In a new blog post, Google says: “Compensation should be based on what you do, not who you are.” Its annual pay equity study tries to put this belief into corporate practice, and this year (the largest study to date) it found a lot of men on the short(er) end of one salary spectrum.
As the blog post also notes: “In 2018, we included 91 percent of Googlers in our analysis, the highest percentage to date. We provided $9.7 million in adjustments to a total of 10,677 Googlers.” Broken out equally, that’s roughly $908 in income adjustment per Google employee. Why all the salary tweaking? The post digs into it further:
There are a couple of reasons that the pay equity analysis required more adjustments in 2018, compared to 2017. First, the 2018 analysis flagged one particularly large job code (Level 4 Software Engineer) for adjustments. Within this job code, men were flagged for adjustments because they received less discretionary funds than women. Secondly, this year we undertook a new hire analysis to look for any discrepancies in offers to new employees—this accounted for 49 percent of the total dollars spent on adjustments.
In the study’s accompanying methodology, Google describes “discretionary” money as something that allows managers to boost employee income as they see fit. “Managers are given an extra pool of money, known as discretionary budget,” reads that breakdown. “They can use it to adjust modeled amounts to account for factors like pay relative to peers and trajectory. If managers change a Googler’s proposed salary, bonus, or equity refresh, they must provide rationale.”
Google appears to be placing some blame for the male-centric pay discrepancy on Level 4 Engineers, or at least those managing them. It’s a big job code, as the company noted, and a lower-level engineering role to boot. According to job role comparison site Levels, only the L3 designation is below it (for engineering roles, at least).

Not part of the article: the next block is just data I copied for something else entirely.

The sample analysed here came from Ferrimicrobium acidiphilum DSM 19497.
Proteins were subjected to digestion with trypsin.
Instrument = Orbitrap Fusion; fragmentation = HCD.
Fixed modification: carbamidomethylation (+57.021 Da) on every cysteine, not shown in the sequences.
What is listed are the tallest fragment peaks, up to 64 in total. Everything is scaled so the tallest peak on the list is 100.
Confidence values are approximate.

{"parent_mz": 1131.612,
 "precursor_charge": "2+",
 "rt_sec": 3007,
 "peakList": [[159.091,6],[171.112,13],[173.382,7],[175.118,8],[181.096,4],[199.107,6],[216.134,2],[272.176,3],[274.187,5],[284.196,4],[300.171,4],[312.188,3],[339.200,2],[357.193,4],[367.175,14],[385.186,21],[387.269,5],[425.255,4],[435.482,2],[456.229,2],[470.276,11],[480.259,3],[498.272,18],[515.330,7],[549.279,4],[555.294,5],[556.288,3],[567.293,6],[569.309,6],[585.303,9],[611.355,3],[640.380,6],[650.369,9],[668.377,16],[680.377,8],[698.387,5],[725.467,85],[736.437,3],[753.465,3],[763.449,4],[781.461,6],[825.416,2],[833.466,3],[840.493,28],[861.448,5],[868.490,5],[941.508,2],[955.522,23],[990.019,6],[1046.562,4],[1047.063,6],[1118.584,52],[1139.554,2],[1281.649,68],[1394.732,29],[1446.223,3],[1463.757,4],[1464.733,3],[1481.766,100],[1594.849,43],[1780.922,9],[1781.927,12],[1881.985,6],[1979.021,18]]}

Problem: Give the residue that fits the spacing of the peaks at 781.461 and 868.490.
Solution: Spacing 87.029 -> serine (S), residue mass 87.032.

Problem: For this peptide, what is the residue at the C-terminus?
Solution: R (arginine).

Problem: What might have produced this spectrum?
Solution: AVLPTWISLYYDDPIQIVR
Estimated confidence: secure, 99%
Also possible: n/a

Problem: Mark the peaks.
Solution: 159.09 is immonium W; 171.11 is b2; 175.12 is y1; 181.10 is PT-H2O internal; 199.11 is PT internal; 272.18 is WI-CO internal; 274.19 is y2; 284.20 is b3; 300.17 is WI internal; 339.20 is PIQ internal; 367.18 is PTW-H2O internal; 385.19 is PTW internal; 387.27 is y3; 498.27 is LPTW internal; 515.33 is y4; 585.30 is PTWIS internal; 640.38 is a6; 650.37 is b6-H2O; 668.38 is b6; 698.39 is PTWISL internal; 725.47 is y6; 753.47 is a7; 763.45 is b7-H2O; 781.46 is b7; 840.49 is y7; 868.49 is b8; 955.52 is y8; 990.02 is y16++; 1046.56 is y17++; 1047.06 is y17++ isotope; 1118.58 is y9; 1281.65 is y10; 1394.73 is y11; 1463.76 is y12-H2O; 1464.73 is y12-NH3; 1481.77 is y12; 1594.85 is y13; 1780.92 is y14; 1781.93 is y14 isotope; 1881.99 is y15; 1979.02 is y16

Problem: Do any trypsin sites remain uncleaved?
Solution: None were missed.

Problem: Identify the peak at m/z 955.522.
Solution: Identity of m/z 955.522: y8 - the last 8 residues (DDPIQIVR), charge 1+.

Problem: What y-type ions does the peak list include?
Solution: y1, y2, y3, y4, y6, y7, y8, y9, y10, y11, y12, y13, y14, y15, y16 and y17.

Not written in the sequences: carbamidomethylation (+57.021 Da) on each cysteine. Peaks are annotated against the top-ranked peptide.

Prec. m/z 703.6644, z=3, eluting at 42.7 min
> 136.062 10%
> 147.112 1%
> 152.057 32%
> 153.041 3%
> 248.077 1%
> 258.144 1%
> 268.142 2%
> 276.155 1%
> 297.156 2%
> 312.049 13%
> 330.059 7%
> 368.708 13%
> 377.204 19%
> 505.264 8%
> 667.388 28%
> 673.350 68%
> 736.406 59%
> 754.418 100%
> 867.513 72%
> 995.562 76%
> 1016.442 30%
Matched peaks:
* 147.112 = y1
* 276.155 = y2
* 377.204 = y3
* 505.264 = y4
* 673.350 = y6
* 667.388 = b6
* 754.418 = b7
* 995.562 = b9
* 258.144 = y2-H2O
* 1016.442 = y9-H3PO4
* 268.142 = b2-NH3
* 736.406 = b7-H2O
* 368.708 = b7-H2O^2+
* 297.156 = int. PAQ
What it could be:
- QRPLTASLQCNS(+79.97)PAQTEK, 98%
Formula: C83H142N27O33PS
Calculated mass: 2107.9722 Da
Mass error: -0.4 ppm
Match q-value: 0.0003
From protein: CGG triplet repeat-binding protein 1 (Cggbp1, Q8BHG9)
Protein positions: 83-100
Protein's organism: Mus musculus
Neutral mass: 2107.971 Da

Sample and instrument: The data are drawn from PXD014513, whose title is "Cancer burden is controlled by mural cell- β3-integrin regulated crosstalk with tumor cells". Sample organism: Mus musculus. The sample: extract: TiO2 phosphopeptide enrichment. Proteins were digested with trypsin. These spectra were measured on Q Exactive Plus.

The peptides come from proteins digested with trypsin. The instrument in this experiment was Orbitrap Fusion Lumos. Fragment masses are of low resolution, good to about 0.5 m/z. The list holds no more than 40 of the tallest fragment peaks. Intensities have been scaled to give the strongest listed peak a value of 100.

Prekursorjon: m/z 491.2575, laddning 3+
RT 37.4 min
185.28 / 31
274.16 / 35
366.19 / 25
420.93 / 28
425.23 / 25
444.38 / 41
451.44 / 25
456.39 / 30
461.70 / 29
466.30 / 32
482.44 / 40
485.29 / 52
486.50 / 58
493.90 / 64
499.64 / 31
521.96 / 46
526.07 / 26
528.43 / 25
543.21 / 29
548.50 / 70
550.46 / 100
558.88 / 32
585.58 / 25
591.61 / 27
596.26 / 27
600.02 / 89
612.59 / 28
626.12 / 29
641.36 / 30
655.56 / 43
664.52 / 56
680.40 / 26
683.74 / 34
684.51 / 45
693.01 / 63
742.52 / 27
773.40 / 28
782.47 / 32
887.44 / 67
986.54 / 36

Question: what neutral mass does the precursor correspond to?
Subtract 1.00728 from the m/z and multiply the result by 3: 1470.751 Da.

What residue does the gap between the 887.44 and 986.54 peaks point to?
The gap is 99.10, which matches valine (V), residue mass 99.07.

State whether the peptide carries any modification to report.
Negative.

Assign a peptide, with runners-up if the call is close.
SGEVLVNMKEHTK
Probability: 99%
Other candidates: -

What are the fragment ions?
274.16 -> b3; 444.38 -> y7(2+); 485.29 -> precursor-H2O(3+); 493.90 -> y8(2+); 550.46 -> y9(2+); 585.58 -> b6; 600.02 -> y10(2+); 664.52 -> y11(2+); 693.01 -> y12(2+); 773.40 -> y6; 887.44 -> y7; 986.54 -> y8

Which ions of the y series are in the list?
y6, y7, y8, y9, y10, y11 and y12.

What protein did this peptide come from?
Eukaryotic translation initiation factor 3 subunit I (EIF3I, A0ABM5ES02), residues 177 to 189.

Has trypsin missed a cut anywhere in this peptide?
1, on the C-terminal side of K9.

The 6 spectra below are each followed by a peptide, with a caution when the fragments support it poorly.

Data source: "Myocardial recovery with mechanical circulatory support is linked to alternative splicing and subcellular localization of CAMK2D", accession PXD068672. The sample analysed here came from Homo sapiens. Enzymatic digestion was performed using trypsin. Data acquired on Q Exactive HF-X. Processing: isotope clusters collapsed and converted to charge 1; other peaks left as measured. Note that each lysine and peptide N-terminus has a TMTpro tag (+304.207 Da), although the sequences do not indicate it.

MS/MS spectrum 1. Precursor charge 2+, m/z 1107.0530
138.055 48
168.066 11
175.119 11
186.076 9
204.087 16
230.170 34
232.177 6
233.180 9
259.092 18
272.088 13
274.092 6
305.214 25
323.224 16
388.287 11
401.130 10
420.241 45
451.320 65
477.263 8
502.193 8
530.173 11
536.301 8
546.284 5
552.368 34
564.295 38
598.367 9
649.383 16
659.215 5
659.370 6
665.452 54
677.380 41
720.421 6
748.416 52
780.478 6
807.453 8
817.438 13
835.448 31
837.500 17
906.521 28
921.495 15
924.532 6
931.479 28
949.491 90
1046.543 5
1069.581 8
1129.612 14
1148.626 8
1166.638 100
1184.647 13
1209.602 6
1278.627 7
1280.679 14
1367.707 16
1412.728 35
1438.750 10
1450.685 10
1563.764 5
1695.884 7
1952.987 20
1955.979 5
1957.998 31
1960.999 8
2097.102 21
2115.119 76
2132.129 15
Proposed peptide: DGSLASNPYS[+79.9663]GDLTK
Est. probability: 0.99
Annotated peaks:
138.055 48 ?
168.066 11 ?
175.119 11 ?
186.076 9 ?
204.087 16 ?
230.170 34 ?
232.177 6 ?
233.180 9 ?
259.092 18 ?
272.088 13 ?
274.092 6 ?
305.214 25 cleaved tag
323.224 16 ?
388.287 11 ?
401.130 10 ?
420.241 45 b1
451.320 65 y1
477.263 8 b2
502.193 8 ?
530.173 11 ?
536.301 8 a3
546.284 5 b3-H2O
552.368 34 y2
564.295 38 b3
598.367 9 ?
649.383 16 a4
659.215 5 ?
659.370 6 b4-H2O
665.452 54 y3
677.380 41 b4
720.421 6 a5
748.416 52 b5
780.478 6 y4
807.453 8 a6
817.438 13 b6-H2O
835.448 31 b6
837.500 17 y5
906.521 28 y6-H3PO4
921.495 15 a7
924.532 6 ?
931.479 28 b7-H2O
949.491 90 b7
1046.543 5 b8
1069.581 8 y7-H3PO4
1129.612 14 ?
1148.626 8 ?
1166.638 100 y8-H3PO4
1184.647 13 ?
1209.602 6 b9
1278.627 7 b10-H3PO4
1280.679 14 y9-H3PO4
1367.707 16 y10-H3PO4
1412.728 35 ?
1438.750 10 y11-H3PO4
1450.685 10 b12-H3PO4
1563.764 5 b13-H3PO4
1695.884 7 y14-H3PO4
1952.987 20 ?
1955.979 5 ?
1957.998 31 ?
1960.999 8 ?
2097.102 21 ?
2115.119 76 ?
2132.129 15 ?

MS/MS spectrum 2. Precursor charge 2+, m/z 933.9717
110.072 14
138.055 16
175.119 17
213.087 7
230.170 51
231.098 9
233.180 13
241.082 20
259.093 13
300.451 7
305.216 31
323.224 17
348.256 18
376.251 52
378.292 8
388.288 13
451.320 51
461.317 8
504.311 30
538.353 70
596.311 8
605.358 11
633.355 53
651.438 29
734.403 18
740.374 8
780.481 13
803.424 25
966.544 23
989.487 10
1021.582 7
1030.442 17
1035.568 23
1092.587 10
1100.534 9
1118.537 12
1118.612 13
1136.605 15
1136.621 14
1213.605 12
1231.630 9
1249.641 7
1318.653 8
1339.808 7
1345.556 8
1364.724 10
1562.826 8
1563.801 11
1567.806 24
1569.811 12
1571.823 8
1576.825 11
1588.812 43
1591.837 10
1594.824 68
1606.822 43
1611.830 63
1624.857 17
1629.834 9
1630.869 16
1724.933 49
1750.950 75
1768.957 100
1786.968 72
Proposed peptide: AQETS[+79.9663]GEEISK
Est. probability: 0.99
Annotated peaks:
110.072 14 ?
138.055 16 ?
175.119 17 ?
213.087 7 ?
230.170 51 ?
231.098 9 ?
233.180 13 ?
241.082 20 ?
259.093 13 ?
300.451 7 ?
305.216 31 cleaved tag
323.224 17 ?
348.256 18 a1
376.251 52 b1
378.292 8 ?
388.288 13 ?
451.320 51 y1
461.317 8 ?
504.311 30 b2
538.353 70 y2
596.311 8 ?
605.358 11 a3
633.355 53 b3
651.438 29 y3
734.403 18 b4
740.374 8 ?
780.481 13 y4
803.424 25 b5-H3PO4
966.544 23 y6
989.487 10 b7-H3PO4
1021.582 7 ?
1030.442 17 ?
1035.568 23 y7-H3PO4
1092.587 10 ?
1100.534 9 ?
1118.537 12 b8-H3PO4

Levels’ crowdsourced salary information shows engineers at the L3 level often have relatively little tenure at Google, suggesting it’s a role meant for graduates. In a 2017 lawsuit, former Googler Kelly Ellis said she was hired as an L3 despite having four years of experience after graduation, and alleged that a male with the same experience was hired as an L4, which garnered him a better salary, bigger bonus, and more stock options.
In its pay equity blog post, Google added: “Our first step is a leveling equity analysis to assess how employees are leveled when they are hired, and whether we can improve how we level.”
Without saying as much, Google seems to be hinting that some percentage of women were hired at a lower level than appropriate, which caused their managers to use discretionary funds to soften the blow to their paychecks. As a result, those women – who may have been hired into a lower job category than they should have – were earning more than men in the same job designation. Because of this tweaking with discretionary funds, a category of male engineers are now slated for adjustments. The attempt to fairly balance salaries continues.